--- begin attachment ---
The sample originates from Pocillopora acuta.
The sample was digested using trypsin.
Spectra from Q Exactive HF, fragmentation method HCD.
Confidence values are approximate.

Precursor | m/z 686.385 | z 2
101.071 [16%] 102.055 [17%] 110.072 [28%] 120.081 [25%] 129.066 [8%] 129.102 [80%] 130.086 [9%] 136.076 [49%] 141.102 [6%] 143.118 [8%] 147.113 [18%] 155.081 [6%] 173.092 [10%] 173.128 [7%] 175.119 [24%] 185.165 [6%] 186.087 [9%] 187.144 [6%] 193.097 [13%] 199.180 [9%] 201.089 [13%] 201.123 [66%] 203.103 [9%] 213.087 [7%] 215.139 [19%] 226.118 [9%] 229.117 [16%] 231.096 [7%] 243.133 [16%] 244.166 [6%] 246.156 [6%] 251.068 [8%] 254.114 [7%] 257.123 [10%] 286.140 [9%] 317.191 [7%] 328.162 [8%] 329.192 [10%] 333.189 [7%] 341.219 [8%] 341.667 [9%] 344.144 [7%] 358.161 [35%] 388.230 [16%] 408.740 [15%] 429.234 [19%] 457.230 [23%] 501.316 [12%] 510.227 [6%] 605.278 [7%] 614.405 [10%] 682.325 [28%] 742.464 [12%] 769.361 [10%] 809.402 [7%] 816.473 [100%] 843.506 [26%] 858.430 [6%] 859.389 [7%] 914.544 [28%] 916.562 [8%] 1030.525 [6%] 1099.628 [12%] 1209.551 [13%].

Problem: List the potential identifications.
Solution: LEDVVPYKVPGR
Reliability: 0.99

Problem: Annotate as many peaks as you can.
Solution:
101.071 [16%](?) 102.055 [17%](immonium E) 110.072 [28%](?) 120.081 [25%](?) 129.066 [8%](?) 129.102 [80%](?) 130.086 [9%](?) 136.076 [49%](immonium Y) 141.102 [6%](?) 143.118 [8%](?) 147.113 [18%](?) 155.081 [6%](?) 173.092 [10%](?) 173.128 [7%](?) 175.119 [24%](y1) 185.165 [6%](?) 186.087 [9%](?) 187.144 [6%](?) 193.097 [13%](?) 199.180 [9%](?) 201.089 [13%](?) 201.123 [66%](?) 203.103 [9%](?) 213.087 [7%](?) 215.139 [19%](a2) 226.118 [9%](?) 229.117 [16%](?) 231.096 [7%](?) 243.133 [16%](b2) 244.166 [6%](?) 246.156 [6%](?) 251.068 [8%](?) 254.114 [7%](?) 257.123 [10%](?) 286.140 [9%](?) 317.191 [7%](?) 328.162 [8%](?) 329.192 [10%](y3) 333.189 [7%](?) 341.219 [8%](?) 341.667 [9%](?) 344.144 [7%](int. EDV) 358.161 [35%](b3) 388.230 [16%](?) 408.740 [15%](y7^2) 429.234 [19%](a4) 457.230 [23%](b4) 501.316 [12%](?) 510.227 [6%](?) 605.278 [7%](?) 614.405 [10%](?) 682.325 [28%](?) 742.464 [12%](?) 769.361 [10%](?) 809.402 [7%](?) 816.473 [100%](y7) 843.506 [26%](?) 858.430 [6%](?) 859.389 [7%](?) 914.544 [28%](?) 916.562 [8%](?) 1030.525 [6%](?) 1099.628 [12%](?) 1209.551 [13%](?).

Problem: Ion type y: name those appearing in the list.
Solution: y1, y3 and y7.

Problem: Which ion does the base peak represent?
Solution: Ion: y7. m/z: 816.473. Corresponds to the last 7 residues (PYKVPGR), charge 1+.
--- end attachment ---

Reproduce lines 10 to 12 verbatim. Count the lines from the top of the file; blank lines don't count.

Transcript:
Problem: Annotate as many peaks as you can.
Solution:
101.071 [16%](?) 102.055 [17%](immonium E) 110.072 [28%](?) 120.081 [25%](?) 129.066 [8%](?) 129.102 [80%](?) 130.086 [9%](?) 136.076 [49%](immonium Y) 141.102 [6%](?) 143.118 [8%](?) 147.113 [18%](?) 155.081 [6%](?) 173.092 [10%](?) 173.128 [7%](?) 175.119 [24%](y1) 185.165 [6%](?) 186.087 [9%](?) 187.144 [6%](?) 193.097 [13%](?) 199.180 [9%](?) 201.089 [13%](?) 201.123 [66%](?) 203.103 [9%](?) 213.087 [7%](?) 215.139 [19%](a2) 226.118 [9%](?) 229.117 [16%](?) 231.096 [7%](?) 243.133 [16%](b2) 244.166 [6%](?) 246.156 [6%](?) 251.068 [8%](?) 254.114 [7%](?) 257.123 [10%](?) 286.140 [9%](?) 317.191 [7%](?) 328.162 [8%](?) 329.192 [10%](y3) 333.189 [7%](?) 341.219 [8%](?) 341.667 [9%](?) 344.144 [7%](int. EDV) 358.161 [35%](b3) 388.230 [16%](?) 408.740 [15%](y7^2) 429.234 [19%](a4) 457.230 [23%](b4) 501.316 [12%](?) 510.227 [6%](?) 605.278 [7%](?) 614.405 [10%](?) 682.325 [28%](?) 742.464 [12%](?) 769.361 [10%](?) 809.402 [7%](?) 816.473 [100%](y7) 843.506 [26%](?) 858.430 [6%](?) 859.389 [7%](?) 914.544 [28%](?) 916.562 [8%](?) 1030.525 [6%](?) 1099.628 [12%](?) 1209.551 [13%](?).